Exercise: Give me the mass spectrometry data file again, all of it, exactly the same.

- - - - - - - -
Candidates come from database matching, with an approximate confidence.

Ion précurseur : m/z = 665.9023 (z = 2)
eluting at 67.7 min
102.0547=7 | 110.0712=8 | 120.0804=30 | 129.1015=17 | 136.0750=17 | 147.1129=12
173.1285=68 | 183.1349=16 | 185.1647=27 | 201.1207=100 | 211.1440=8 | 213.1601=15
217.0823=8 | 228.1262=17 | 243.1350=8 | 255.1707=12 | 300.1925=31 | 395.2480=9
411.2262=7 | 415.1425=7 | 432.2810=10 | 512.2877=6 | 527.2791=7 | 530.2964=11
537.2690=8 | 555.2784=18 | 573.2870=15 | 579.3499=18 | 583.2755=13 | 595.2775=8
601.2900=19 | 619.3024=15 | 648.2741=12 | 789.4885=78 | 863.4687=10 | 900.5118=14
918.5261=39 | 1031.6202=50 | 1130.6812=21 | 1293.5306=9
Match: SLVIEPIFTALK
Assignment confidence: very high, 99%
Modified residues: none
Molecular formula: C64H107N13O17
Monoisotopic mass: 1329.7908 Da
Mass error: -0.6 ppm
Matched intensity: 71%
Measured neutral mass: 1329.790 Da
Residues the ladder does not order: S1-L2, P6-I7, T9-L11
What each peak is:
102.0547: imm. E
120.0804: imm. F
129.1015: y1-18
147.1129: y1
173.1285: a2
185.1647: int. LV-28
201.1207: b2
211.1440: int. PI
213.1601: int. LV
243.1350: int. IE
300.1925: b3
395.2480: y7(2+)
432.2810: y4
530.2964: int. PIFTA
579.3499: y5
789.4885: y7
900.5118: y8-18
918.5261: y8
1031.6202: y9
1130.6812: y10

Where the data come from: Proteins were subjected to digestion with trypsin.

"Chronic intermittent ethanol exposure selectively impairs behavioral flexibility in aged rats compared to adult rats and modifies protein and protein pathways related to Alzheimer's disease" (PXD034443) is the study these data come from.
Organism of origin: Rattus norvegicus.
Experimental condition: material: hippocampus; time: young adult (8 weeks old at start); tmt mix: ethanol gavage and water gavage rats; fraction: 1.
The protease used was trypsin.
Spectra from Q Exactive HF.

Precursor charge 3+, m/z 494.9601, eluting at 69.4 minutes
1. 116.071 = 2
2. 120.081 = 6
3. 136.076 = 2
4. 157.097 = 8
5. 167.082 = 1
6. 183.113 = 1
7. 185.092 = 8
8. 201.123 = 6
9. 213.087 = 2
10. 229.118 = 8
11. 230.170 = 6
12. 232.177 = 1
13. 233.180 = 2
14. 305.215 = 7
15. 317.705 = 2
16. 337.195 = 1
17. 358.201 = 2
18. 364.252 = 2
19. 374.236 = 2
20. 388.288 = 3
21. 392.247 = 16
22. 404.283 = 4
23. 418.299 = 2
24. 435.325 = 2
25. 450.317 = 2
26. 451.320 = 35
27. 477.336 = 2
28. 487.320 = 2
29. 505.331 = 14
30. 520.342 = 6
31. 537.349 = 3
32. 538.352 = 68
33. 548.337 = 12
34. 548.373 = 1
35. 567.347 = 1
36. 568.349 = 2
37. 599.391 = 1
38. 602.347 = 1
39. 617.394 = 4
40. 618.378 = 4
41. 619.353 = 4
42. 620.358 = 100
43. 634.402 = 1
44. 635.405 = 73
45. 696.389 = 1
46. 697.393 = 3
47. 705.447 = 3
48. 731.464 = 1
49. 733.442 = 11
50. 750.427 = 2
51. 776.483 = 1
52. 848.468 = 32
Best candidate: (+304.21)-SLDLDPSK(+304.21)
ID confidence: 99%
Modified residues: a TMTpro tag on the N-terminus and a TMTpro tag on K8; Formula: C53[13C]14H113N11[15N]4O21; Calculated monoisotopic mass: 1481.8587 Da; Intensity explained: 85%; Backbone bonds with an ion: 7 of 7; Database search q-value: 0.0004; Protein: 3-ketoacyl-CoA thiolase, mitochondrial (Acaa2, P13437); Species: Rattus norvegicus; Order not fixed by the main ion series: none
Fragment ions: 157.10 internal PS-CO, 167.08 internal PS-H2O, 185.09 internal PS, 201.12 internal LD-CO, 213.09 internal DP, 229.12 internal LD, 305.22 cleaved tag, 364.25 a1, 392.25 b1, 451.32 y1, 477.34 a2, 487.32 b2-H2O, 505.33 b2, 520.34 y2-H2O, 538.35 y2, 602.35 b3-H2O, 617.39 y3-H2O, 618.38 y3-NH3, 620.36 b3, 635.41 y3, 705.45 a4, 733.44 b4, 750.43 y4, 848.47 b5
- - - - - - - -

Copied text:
Candidates come from database matching, with an approximate confidence.

Ion précurseur : m/z = 665.9023 (z = 2)
eluting at 67.7 min
102.0547=7 | 110.0712=8 | 120.0804=30 | 129.1015=17 | 136.0750=17 | 147.1129=12
173.1285=68 | 183.1349=16 | 185.1647=27 | 201.1207=100 | 211.1440=8 | 213.1601=15
217.0823=8 | 228.1262=17 | 243.1350=8 | 255.1707=12 | 300.1925=31 | 395.2480=9
411.2262=7 | 415.1425=7 | 432.2810=10 | 512.2877=6 | 527.2791=7 | 530.2964=11
537.2690=8 | 555.2784=18 | 573.2870=15 | 579.3499=18 | 583.2755=13 | 595.2775=8
601.2900=19 | 619.3024=15 | 648.2741=12 | 789.4885=78 | 863.4687=10 | 900.5118=14
918.5261=39 | 1031.6202=50 | 1130.6812=21 | 1293.5306=9
Match: SLVIEPIFTALK
Assignment confidence: very high, 99%
Modified residues: none
Molecular formula: C64H107N13O17
Monoisotopic mass: 1329.7908 Da
Mass error: -0.6 ppm
Matched intensity: 71%
Measured neutral mass: 1329.790 Da
Residues the ladder does not order: S1-L2, P6-I7, T9-L11
What each peak is:
102.0547: imm. E
120.0804: imm. F
129.1015: y1-18
147.1129: y1
173.1285: a2
185.1647: int. LV-28
201.1207: b2
211.1440: int. PI
213.1601: int. LV
243.1350: int. IE
300.1925: b3
395.2480: y7(2+)
432.2810: y4
530.2964: int. PIFTA
579.3499: y5
789.4885: y7
900.5118: y8-18
918.5261: y8
1031.6202: y9
1130.6812: y10

Where the data come from: Proteins were subjected to digestion with trypsin.

"Chronic intermittent ethanol exposure selectively impairs behavioral flexibility in aged rats compared to adult rats and modifies protein and protein pathways related to Alzheimer's disease" (PXD034443) is the study these data come from.
Organism of origin: Rattus norvegicus.
Experimental condition: material: hippocampus; time: young adult (8 weeks old at start); tmt mix: ethanol gavage and water gavage rats; fraction: 1.
The protease used was trypsin.
Spectra from Q Exactive HF.

Precursor charge 3+, m/z 494.9601, eluting at 69.4 minutes
1. 116.071 = 2
2. 120.081 = 6
3. 136.076 = 2
4. 157.097 = 8
5. 167.082 = 1
6. 183.113 = 1
7. 185.092 = 8
8. 201.123 = 6
9. 213.087 = 2
10. 229.118 = 8
11. 230.170 = 6
12. 232.177 = 1
13. 233.180 = 2
14. 305.215 = 7
15. 317.705 = 2
16. 337.195 = 1
17. 358.201 = 2
18. 364.252 = 2
19. 374.236 = 2
20. 388.288 = 3
21. 392.247 = 16
22. 404.283 = 4
23. 418.299 = 2
24. 435.325 = 2
25. 450.317 = 2
26. 451.320 = 35
27. 477.336 = 2
28. 487.320 = 2
29. 505.331 = 14
30. 520.342 = 6
31. 537.349 = 3
32. 538.352 = 68
33. 548.337 = 12
34. 548.373 = 1
35. 567.347 = 1
36. 568.349 = 2
37. 599.391 = 1
38. 602.347 = 1
39. 617.394 = 4
40. 618.378 = 4
41. 619.353 = 4
42. 620.358 = 100
43. 634.402 = 1
44. 635.405 = 73
45. 696.389 = 1
46. 697.393 = 3
47. 705.447 = 3
48. 731.464 = 1
49. 733.442 = 11
50. 750.427 = 2
51. 776.483 = 1
52. 848.468 = 32
Best candidate: (+304.21)-SLDLDPSK(+304.21)
ID confidence: 99%
Modified residues: a TMTpro tag on the N-terminus and a TMTpro tag on K8; Formula: C53[13C]14H113N11[15N]4O21; Calculated monoisotopic mass: 1481.8587 Da; Intensity explained: 85%; Backbone bonds with an ion: 7 of 7; Database search q-value: 0.0004; Protein: 3-ketoacyl-CoA thiolase, mitochondrial (Acaa2, P13437); Species: Rattus norvegicus; Order not fixed by the main ion series: none
Fragment ions: 157.10 internal PS-CO, 167.08 internal PS-H2O, 185.09 internal PS, 201.12 internal LD-CO, 213.09 internal DP, 229.12 internal LD, 305.22 cleaved tag, 364.25 a1, 392.25 b1, 451.32 y1, 477.34 a2, 487.32 b2-H2O, 505.33 b2, 520.34 y2-H2O, 538.35 y2, 602.35 b3-H2O, 617.39 y3-H2O, 618.38 y3-NH3, 620.36 b3, 635.41 y3, 705.45 a4, 733.44 b4, 750.43 y4, 848.47 b5